I also wish Beth could be as okay about our breakup as Tommy and I pretend to be. I know she is protective of her brother, but I care about him, too, and she would never understand that.
Ugh. I hate insomnia. It forces you to think about all the things you try to avoid during the day. I don't want to put work into my relationships; I just want them to be normal.
I can't do this. It's almost 4:00 a.m. I need sleep. I will count sheep backward until it comes.
The radio is on. My favorite way to get up -- listening to 1010 WINS. I can rely on them for weather and news and a slight (very slight) cynicism. No matter how loud I turn it up I always sleep right through it. It's 9:35. Not too bad. Most people in the business roll in way after ten. But, I am trying to go in early and set an example for my team. I don't want them to think that we can slack off now that the ratings are high. But at this rate, there is no way I am going to make it in early, much less take a shower.
I brush my teeth really quick, put my hair in a clip and pull on a comfy pair of jeans and a thin black sweater. There are dark circles under my eyes as usual, but I don't have time to do anything about it.
Copyright © 2003 Ariella Papa
Posted December 13, 2012
This is my first Ariella Papa book and I have two additional Red Dress Ink titles by this author buried in my to be read pile.
Up & Out centers around a young woman named Rebecca, whose life is made up of working at a television network, eating out at as many restaurants as her wallet will allow her and the occasional sexual encounter with her ex boyfriend. Rebecca's life takes a sudden and unexpected turn when she is terminated from her job after the network is taken over by a bank. Left to make ends meet and facing homelessness, Rebecca moves back in with her boyfriend to figure out what direction her life will take her next.
If this was all the story entailed, I would have given up on this book as a waste of time. Fortunately, this story is rich in characters. Surrounding Rebecca are her three best friends, all of whom are going through their own trials and tribulations. I was often left wondering if the stress and anxieties these women were experiencing would bring them closer together as friends or drive them apart.
Rebecca comes off stronger than I initially was led to believe and though some of her choices are not choices I would have made, she manages to land on her feet and better off than where she started. I especially liked that I was surprised at one of her choices where her ex-boyfriend was concerned and they both turned out to be not at all what I was expecting.
Though there is a "boy meets girl" twist in this story, it comes from a very unexpected place and made the story so much more enjoyable. If you like the unexpected and enjoy being surprised, give this one a go.
Posted April 22, 2006
This is one of my favorite books! I love the charater, Rebecca, she is so real! The book is funny and fun to read. You really get to know all the characters. I would definitely recommend this book.Was this review helpful? Yes NoThank you for your feedback. Report this reviewThank you, this review has been flagged.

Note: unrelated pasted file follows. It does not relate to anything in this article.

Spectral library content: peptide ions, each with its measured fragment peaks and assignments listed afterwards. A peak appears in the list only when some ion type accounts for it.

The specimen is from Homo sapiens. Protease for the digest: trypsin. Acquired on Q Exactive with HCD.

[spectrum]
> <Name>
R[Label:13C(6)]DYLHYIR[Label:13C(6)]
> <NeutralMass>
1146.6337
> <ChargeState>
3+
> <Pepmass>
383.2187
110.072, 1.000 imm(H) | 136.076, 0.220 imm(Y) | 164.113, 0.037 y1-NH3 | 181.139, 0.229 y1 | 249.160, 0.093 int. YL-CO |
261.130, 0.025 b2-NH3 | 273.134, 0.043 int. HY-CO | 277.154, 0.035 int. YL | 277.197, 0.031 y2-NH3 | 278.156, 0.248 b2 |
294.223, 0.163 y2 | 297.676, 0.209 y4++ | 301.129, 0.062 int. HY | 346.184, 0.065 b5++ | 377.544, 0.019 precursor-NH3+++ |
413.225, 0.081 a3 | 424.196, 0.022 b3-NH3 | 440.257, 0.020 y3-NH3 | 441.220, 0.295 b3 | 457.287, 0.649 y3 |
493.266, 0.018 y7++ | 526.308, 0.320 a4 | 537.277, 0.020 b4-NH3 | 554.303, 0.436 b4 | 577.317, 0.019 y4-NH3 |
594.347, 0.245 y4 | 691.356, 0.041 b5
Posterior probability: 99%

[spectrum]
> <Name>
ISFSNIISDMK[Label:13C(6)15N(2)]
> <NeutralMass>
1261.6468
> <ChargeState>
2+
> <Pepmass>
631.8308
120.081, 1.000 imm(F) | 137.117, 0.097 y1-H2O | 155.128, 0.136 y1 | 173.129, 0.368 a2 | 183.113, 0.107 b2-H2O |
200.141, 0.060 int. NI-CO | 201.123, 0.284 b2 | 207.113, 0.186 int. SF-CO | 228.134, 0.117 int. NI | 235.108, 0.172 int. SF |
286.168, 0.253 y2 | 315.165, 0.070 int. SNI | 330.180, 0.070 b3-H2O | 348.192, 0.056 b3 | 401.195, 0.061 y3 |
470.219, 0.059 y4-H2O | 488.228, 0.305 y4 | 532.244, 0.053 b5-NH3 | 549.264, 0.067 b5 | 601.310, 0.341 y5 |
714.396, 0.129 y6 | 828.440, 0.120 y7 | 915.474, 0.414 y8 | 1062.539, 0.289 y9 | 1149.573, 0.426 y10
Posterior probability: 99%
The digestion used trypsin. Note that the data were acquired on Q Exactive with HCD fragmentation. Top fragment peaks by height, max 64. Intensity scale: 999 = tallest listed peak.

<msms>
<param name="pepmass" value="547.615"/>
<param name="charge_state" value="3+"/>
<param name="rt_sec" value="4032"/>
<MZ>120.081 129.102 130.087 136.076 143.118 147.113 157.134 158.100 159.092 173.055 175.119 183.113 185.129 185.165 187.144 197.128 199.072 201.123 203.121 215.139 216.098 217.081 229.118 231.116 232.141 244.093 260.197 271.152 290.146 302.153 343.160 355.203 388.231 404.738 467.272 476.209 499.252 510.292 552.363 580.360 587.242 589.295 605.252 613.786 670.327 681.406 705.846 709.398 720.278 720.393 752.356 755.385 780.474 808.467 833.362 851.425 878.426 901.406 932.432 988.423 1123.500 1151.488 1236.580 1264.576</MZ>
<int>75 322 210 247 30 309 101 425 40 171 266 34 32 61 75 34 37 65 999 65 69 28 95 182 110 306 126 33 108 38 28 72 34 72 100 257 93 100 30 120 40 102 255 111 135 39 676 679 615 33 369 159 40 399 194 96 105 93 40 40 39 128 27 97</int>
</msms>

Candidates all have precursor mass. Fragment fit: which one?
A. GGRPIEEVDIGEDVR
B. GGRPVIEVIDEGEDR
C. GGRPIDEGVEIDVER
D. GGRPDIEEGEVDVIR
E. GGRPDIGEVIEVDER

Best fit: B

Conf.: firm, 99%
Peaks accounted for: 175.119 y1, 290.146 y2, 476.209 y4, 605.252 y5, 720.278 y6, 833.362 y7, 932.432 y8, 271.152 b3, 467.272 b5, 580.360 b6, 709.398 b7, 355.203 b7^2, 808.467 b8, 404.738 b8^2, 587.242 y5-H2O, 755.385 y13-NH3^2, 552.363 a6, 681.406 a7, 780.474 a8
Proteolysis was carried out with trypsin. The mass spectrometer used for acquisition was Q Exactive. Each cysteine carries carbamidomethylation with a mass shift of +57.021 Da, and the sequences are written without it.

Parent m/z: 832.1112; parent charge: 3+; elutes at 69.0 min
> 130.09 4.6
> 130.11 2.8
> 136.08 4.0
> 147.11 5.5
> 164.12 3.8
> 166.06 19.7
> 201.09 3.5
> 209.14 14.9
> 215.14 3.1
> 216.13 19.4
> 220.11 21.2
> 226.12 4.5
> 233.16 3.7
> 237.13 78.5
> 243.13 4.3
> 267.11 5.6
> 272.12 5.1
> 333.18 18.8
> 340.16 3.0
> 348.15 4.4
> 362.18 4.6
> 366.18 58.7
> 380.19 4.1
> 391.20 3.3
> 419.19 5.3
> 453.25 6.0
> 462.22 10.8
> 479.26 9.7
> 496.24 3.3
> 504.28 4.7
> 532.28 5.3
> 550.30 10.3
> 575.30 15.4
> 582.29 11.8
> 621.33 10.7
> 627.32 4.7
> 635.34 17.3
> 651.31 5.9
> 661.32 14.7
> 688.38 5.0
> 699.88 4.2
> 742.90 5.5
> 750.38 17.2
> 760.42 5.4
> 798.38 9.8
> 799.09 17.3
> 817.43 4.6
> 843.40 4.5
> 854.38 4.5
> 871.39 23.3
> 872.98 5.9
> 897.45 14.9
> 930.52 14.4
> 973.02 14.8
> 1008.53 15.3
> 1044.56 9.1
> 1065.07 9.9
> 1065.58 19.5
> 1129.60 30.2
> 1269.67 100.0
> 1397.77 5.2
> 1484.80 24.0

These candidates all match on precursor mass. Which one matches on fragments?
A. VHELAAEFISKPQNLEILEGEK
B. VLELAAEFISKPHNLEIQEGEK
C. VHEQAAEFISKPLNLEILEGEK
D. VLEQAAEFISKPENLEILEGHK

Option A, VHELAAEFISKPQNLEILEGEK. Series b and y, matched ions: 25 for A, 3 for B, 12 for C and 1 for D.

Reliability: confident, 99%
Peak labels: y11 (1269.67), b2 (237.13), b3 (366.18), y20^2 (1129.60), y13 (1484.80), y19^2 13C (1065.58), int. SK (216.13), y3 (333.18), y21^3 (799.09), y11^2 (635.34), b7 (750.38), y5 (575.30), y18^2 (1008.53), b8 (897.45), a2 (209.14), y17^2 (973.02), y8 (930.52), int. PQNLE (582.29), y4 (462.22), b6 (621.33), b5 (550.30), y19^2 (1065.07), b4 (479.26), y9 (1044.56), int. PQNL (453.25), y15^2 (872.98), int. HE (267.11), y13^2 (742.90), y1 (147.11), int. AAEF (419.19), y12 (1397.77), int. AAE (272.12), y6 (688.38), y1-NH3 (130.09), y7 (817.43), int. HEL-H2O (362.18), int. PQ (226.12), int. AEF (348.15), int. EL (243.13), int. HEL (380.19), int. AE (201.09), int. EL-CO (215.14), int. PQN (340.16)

Posted May 14, 2004
So Good. I could not put this book down. I loved it. The character, Rebecca, comes alive. The author, Papa, did a fantastic job on all the girls. I could relate completely.Was this review helpful? Yes NoThank you for your feedback. Report this reviewThank you, this review has been flagged.
Posted February 17, 2004
Needless to say, I received hoardes of attention with this book in Starbucks. I'm not certain if it was my laughter or the bright pink cover. Either way... it's a must read!!!Was this review helpful? Yes NoThank you for your feedback. Report this reviewThank you, this review has been flagged.
Posted October 31, 2003
In New York City, ¿On the Verge¿ magazine names the cartoon Esme¿s Enlightenments a family icon. Not long afterward, the Family Channel orders cartoonist Rebecca Cole to develop a season¿s worth of Esme animation. Rebecca gives up much of her social life except her gourmand¿s delights to change from sixty second shorts to a feature length series for kids TV.<P> As her roommate leaves for Massachusetts, Indiana Mutual takes over the Family Channel. They decide to cut back on costs by letting excess folks go. Thus they fire Rebecca at the height of her success as they believe anyone can write and draw a child¿s cartoon. There also remains her ex boyfriend who serves an intermediate sexual purpose, but also that blocks her from seeking something more meaningful (then sex?).<P> UP & OUT is a fun character driven look at the single life of a yuppie artist as she struggles with the 4 Fs (female style) - fame, firing, food, and friends, not in any order. The story line is lighthearted yet insightful because Rebecca carries it off with wit and intelligence. The support cast enables the audience to understand what makes the heroine and tick as Ariella Papa seems ON THE VERGE of stardom.<P> Harriet KlausnerWas this review helpful? Yes NoThank you for your feedback. Report this reviewThank you, this review has been flagged.